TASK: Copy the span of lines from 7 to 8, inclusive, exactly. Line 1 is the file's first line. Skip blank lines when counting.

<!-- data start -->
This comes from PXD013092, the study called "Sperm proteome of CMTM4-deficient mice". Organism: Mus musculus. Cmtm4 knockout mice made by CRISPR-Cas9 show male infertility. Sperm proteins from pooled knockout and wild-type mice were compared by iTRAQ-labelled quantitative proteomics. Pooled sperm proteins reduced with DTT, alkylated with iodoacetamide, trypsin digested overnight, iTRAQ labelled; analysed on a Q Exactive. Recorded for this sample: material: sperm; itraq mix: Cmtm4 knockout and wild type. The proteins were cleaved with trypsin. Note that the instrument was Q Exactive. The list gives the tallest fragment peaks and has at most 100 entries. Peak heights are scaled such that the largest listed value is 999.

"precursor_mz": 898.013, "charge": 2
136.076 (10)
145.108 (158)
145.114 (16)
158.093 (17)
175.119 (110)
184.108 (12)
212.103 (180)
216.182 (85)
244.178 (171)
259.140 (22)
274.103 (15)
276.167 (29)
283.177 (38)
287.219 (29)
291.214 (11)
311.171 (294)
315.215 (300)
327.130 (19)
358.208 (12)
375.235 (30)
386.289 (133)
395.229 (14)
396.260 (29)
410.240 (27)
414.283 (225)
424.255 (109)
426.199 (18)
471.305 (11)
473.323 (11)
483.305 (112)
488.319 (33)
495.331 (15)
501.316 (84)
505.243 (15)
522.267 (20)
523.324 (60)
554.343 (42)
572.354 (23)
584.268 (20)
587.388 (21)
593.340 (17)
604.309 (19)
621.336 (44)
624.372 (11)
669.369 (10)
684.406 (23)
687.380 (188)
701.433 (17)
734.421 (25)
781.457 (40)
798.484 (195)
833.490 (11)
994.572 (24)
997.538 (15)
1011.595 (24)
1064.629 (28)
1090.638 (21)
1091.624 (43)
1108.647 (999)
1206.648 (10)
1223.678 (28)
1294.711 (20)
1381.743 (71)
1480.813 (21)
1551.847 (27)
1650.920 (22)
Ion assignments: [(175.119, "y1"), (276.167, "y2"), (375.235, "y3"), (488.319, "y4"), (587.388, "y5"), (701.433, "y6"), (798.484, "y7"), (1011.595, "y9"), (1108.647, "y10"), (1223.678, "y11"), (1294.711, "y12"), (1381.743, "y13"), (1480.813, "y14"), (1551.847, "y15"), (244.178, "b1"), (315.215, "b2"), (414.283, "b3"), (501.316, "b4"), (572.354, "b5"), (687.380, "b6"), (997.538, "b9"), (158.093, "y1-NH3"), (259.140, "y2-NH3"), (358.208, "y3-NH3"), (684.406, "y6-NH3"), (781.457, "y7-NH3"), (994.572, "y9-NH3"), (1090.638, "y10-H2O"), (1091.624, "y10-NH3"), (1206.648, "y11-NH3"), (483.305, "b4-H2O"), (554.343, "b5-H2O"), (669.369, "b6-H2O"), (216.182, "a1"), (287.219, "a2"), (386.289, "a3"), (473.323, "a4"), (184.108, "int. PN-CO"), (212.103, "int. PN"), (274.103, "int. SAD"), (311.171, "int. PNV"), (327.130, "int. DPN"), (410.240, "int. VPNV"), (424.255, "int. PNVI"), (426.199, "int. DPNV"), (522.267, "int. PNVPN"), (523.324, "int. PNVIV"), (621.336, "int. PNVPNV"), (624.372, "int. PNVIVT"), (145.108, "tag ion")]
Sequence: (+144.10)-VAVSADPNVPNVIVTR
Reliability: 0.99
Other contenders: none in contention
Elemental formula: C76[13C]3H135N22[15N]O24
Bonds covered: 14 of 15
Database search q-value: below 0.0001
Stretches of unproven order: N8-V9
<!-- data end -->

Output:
175.119 (110)
184.108 (12)